2. Teaching us and guiding us into all the truth. Jesus told his disciples that the Helper "will teach you all things" (John 14:26). Jesus also said, "When He, the Spirit of Truth, comes, He will guide you into all the truth" (John 16:13). John wrote that the Holy Spirit helps us to discern truth and error (1 John 4:1, 6). For more information about the Spirit of Truth, please refer to the lesson, "Spirit of Truth" (Ref. 7).
3. Empowering us for service and witness. Jesus told his disciples before his ascension and departure, "You will receive power when the Holy Spirit has come upon you; and you shall be My witnesses both in Jerusalem, and in all Judea and Samaria, and even to the remotest part of the earth" (Acts 1:8). Jesus also told his disciples that the Holy Spirit would give them words to speak when they encountered arrest and persecution in the hostile world. "When they arrest you and hand you over, do not worry beforehand about what you are to say, but say whatever is given you in that hour; for it is not you who speak, but it is the Holy Spirit" (Mark 13:11).
"That He may be with you forever." Jesus was with his disciples for a few years. He was about to separate from them. He would come to them again in the form of the Paraclete (Holy Spirit), and this spiritual presence would remain with them and future disciples forever (Matthew 28:19-20). For those whose love Christ and keep his commandments, the Holy Spirit is our constant guide, companion, and gift giver, even to the end of the world.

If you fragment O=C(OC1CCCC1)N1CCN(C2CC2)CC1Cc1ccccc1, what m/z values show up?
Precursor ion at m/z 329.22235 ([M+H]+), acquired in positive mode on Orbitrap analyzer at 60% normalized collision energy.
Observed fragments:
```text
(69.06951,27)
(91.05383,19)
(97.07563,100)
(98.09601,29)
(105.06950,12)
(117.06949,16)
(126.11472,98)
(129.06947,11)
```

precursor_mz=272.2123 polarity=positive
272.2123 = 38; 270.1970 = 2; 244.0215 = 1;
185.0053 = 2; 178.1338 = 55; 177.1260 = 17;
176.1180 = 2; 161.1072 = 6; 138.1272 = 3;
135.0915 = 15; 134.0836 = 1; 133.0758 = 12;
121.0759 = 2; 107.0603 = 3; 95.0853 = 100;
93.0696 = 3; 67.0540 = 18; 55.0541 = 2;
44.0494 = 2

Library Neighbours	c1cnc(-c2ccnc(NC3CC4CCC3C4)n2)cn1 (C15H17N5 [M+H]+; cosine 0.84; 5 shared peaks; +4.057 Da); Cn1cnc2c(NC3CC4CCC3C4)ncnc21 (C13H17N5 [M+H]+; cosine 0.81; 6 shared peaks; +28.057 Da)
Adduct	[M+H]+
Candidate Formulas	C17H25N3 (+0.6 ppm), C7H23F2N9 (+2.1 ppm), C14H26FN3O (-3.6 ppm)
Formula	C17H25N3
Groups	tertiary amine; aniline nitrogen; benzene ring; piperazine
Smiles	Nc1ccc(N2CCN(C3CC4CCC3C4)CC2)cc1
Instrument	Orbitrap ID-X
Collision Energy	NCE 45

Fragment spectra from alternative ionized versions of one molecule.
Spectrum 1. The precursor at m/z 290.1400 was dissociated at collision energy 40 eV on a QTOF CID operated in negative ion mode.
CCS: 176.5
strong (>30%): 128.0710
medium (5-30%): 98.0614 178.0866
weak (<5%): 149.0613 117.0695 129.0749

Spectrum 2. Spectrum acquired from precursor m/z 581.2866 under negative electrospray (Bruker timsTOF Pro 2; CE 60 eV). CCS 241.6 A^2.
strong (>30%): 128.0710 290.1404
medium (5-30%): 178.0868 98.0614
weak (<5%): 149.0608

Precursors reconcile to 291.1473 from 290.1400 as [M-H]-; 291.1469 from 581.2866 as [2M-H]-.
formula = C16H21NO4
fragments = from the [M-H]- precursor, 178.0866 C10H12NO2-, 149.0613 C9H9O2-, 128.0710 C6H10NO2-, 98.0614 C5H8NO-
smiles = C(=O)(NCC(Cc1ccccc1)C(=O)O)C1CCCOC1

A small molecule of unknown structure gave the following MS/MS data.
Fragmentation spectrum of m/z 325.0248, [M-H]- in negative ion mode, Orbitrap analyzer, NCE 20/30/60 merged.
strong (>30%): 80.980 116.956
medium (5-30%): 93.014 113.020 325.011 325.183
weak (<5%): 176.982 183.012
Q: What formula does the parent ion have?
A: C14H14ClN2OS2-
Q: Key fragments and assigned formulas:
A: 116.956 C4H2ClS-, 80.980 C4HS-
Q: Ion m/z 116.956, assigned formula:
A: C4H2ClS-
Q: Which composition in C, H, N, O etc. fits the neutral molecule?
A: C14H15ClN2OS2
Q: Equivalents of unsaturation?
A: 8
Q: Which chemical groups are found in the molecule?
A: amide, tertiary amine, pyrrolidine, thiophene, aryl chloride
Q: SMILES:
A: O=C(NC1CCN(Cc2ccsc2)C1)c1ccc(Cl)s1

"Whom the world cannot receive." Jesus said, "... the Spirit of truth, whom the world cannot receive, because it does not see Him or know Him ..." (John 14:17). The Greek word for see is theóreó, which means to look at, gaze, discern (Ref. 8). The Greek word for know is ginóskó, which means to know through personal experience (Ref. 9). The world has no eyes with which it can see and no heart to know spiritual things so it cannot receive its (the Holy Spirit's) presence and power (Thayer's Greek Lexicon, Ref. 8). The Apostle Paul wrote, "The person without the Spirit does not accept the things that come from the Spirit of God but considers them foolishness, and cannot understand them because they are discerned only through the Spirit" (1 Corinthians 2:14).
"You know Him because He abides with you and will be in you." God provides the gift of the Holy Spirit to all persons who believe in (trust in, put their faith in) Jesus Christ. Jesus spoke of the future coming of Spirit to believers. "If anyone is thirsty, let him come to Me and drink. He who believes in Me, as the Scripture said, 'From his innermost being will flow rivers of living water.' But this He spoke of the Spirit, whom those who believed in Him were to receive; for the Spirit was not yet given, because Jesus was not yet glorified" (John 7:37-39).